I was recently invited to give a devotional at a pastor’s meeting where we discussing outreach and the importance of loving our neighbors. The general text of my talk is below:
27 After this he went out and saw a tax collector named Levi, sitting at the tax booth. And he said to him, “Follow me.” 28 And leaving everything, he rose and followed him.
29 And Levi made him a great feast in his house, and there was a large company of tax collectors and others reclining at table with them. 30 And the Pharisees and their scribes grumbled at his disciples, saying, “Why do you eat and drink with tax collectors and sinners?” 31 And Jesus answered them, “Those who are well have no need of a physician, but those who are sick. 32 I have not come to call the righteous but sinners to repentance.” (ESV Bible Translation)
In this passage, we see that Jesus has rescued Levi… one of the worst kinds of men, he was a tax collector. He was most likely a Jewish man, probably from the tribe of the priests. He should have been receiving tithes to fund worship in the house of God, instead he is a traitor… taking taxes to give to the Romans. And most tax collectors also committed extortion.
But Levi has come to follow Jesus. And he will become one of the most of the most influential men in the history of the church. He is the apostle Matthew. We still read his gospel. This is what Jesus Christ does, he takes the people that we look down on, people that are hopelessly corrupt and despised… and He saves them and gives them a great calling. He makes them sons and servants of God. This should give us hope. God might even use someone like you!
After Levi comes to follow Jesus, he is so overjoyed with his new relationship with Christ that he throws a party. He wants all of his friends to meet this Rabbi that is different than any other rabbi… Let me say this, the only way the people in our churches will ever do anything like this, is if they are so amazed and thrilled with Jesus Christ that he is their treasure.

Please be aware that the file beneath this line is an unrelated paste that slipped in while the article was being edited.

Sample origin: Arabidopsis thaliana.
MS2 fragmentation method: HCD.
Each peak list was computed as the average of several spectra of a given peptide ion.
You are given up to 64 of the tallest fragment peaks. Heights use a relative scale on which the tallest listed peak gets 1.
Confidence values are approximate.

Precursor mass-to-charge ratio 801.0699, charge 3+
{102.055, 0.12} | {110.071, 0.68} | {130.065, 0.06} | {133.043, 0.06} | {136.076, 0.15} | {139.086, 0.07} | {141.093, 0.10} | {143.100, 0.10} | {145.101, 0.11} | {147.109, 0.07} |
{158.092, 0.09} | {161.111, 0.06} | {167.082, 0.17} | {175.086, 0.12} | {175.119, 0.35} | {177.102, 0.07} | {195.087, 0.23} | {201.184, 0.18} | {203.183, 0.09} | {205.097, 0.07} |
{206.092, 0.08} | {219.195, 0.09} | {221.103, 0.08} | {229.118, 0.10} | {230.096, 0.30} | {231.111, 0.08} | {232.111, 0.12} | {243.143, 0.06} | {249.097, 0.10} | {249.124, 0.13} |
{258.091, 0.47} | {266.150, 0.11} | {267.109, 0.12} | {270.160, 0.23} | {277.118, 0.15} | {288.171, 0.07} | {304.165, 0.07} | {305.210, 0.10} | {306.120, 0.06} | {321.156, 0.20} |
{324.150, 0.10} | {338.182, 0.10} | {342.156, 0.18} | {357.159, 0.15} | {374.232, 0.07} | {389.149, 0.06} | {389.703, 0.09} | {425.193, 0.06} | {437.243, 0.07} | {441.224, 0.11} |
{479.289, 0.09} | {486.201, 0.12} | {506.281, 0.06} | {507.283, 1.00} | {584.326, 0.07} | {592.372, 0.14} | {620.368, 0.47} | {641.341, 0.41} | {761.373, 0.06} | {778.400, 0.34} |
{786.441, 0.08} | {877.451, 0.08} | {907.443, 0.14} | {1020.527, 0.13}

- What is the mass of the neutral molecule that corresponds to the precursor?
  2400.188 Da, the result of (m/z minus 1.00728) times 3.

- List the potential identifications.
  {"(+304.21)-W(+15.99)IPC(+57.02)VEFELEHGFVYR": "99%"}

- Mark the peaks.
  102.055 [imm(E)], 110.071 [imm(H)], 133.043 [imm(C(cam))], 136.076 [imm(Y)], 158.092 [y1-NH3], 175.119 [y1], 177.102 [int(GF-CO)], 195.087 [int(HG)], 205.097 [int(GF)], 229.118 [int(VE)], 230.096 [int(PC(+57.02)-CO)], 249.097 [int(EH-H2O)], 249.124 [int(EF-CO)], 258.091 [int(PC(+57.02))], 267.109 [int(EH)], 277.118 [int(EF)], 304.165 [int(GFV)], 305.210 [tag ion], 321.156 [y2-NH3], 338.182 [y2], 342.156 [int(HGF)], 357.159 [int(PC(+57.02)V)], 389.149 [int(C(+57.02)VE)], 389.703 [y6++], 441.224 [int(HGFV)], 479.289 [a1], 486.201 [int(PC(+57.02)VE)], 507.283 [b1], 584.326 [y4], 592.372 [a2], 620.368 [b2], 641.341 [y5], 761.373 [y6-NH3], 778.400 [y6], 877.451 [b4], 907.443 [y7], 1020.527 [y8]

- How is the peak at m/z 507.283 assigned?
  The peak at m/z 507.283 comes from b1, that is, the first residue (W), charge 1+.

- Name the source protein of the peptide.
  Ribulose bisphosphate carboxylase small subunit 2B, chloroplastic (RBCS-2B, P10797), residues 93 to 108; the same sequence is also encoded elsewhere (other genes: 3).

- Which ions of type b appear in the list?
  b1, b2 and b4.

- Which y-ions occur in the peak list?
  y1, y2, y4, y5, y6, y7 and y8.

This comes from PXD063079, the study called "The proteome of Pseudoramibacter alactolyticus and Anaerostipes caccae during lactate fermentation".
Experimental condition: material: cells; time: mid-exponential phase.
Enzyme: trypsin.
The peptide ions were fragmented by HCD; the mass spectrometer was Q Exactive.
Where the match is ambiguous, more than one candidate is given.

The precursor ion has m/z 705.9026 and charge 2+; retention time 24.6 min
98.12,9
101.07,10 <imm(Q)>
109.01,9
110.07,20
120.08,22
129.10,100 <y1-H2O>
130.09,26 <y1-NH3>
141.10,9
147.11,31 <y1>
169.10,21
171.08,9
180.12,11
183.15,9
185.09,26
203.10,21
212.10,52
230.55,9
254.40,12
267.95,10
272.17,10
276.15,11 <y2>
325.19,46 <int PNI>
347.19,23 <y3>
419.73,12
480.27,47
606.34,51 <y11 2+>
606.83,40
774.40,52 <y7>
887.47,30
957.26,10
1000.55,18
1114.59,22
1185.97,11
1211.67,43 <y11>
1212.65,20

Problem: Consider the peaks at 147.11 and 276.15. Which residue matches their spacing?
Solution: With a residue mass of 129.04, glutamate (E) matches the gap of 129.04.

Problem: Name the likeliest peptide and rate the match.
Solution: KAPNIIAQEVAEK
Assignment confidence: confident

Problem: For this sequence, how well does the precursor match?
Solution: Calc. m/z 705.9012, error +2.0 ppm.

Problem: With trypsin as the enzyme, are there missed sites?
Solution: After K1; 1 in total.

So, Jesus is eating and drinking with tax collectors, and “Sinners.” And the Pharisees protest, they ask the question in v. 30, “Why are you doing this?” Jesus is so close, and so friendly, with these awful people, there can only be one reason. He must be supporting them in their sin.
Jesus answers with his own mission statement in v. 32. He is like a doctor that came to help the sick. He didn’t come to help healthy people, but the lost and broken.
I would like to suggest that the Pharisees don’t really have a problem with WHAT Jesus is doing. The idea of telling these dirty sinners that they need to repent is probably OK with them. If he stood on the street and yelled at them, they would probably stand and cheer. No, Their problem is with HOW he is doing it. How is Jesus calling them to repentance? By eating and drinking with them. He has become friends with them, and through friendship calling them back to fellowship with God. His actions are a living parable of the message of the gospel. God makes his enemies to become his friends.
This doesn’t fit very nicely into our box does it! In many places in the church people live at the far ends of the spectrum.
Some embrace the lost and “sinners” by becoming friends with them. They want to love and support them, but they don’t offer them any medicine. In fact, they think that if you suggest that people are spiritually “sick”, then you must be judgmental.
On the other end there are Christians that want to call people to repentance, but they do it from a safe distance. They want to do it the way we are fighting terrorists, with drones. They do it by tract bombing, or doing “outreach” twice a year. They want to do it from a place of moral superiority. They are concerned that getting too close to lost people might get them dirty or damage their reputation. Though I have probably been guilty of both extremes, I think this second one is far more common among serious christians.
But Jesus does something different, he is able to receive and love people without endorsing or participating in their vices and sins. And he is able to call them to repentance, without alienating them or withdrawing from their company.
Brothers and sisters, this is our great salvation and our great example. And we will never be able to do this if we think we are the healthy and righteous ones. We will only be able to do this when we see that we are the sinners he came to call. When we see ourselves like Levi, completely beyond hope. But thrilled that we have a place at the table- that we have been loved and received by Grace.
Photo used courtesy of the University of Washington.